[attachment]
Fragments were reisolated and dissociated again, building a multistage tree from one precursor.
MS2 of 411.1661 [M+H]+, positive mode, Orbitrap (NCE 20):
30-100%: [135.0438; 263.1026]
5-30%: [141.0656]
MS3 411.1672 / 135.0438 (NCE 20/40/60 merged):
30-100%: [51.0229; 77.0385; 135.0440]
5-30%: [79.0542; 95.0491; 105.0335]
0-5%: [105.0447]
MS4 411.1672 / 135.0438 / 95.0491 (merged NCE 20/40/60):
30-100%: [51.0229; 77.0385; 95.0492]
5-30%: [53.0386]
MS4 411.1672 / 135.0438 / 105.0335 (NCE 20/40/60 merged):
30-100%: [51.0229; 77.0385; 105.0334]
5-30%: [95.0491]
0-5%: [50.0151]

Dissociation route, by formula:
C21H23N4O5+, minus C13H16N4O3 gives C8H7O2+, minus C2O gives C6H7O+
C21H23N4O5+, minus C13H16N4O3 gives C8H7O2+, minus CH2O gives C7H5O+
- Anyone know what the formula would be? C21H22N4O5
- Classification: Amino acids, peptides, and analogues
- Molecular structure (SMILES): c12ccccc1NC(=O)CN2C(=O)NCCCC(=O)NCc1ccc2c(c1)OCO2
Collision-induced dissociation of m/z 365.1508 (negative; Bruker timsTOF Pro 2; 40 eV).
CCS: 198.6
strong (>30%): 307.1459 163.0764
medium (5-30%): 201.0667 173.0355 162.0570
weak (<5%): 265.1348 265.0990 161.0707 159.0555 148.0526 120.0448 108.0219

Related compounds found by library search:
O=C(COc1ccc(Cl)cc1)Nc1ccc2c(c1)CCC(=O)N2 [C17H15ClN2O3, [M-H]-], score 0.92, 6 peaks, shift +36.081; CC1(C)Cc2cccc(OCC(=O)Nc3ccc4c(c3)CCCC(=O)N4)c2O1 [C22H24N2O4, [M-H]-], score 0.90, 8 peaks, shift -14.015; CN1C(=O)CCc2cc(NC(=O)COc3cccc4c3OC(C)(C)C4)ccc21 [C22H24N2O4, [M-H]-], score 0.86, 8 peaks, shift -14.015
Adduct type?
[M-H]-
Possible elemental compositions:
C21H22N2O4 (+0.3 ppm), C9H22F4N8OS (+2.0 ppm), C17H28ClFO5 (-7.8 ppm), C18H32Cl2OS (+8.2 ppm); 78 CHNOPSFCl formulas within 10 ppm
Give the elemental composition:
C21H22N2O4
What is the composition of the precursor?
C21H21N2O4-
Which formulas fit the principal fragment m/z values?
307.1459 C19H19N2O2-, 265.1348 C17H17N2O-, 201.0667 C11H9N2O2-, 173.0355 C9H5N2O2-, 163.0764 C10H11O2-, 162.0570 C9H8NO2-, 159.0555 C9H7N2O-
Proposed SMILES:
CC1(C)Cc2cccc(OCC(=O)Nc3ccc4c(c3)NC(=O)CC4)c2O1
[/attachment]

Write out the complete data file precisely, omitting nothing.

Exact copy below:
Fragments were reisolated and dissociated again, building a multistage tree from one precursor.
MS2 of 411.1661 [M+H]+, positive mode, Orbitrap (NCE 20):
30-100%: [135.0438; 263.1026]
5-30%: [141.0656]
MS3 411.1672 / 135.0438 (NCE 20/40/60 merged):
30-100%: [51.0229; 77.0385; 135.0440]
5-30%: [79.0542; 95.0491; 105.0335]
0-5%: [105.0447]
MS4 411.1672 / 135.0438 / 95.0491 (merged NCE 20/40/60):
30-100%: [51.0229; 77.0385; 95.0492]
5-30%: [53.0386]
MS4 411.1672 / 135.0438 / 105.0335 (NCE 20/40/60 merged):
30-100%: [51.0229; 77.0385; 105.0334]
5-30%: [95.0491]
0-5%: [50.0151]

Dissociation route, by formula:
C21H23N4O5+, minus C13H16N4O3 gives C8H7O2+, minus C2O gives C6H7O+
C21H23N4O5+, minus C13H16N4O3 gives C8H7O2+, minus CH2O gives C7H5O+
- Anyone know what the formula would be? C21H22N4O5
- Classification: Amino acids, peptides, and analogues
- Molecular structure (SMILES): c12ccccc1NC(=O)CN2C(=O)NCCCC(=O)NCc1ccc2c(c1)OCO2
Collision-induced dissociation of m/z 365.1508 (negative; Bruker timsTOF Pro 2; 40 eV).
CCS: 198.6
strong (>30%): 307.1459 163.0764
medium (5-30%): 201.0667 173.0355 162.0570
weak (<5%): 265.1348 265.0990 161.0707 159.0555 148.0526 120.0448 108.0219

Related compounds found by library search:
O=C(COc1ccc(Cl)cc1)Nc1ccc2c(c1)CCC(=O)N2 [C17H15ClN2O3, [M-H]-], score 0.92, 6 peaks, shift +36.081; CC1(C)Cc2cccc(OCC(=O)Nc3ccc4c(c3)CCCC(=O)N4)c2O1 [C22H24N2O4, [M-H]-], score 0.90, 8 peaks, shift -14.015; CN1C(=O)CCc2cc(NC(=O)COc3cccc4c3OC(C)(C)C4)ccc21 [C22H24N2O4, [M-H]-], score 0.86, 8 peaks, shift -14.015
Adduct type?
[M-H]-
Possible elemental compositions:
C21H22N2O4 (+0.3 ppm), C9H22F4N8OS (+2.0 ppm), C17H28ClFO5 (-7.8 ppm), C18H32Cl2OS (+8.2 ppm); 78 CHNOPSFCl formulas within 10 ppm
Give the elemental composition:
C21H22N2O4
What is the composition of the precursor?
C21H21N2O4-
Which formulas fit the principal fragment m/z values?
307.1459 C19H19N2O2-, 265.1348 C17H17N2O-, 201.0667 C11H9N2O2-, 173.0355 C9H5N2O2-, 163.0764 C10H11O2-, 162.0570 C9H8NO2-, 159.0555 C9H7N2O-
Proposed SMILES:
CC1(C)Cc2cccc(OCC(=O)Nc3ccc4c(c3)NC(=O)CC4)c2O1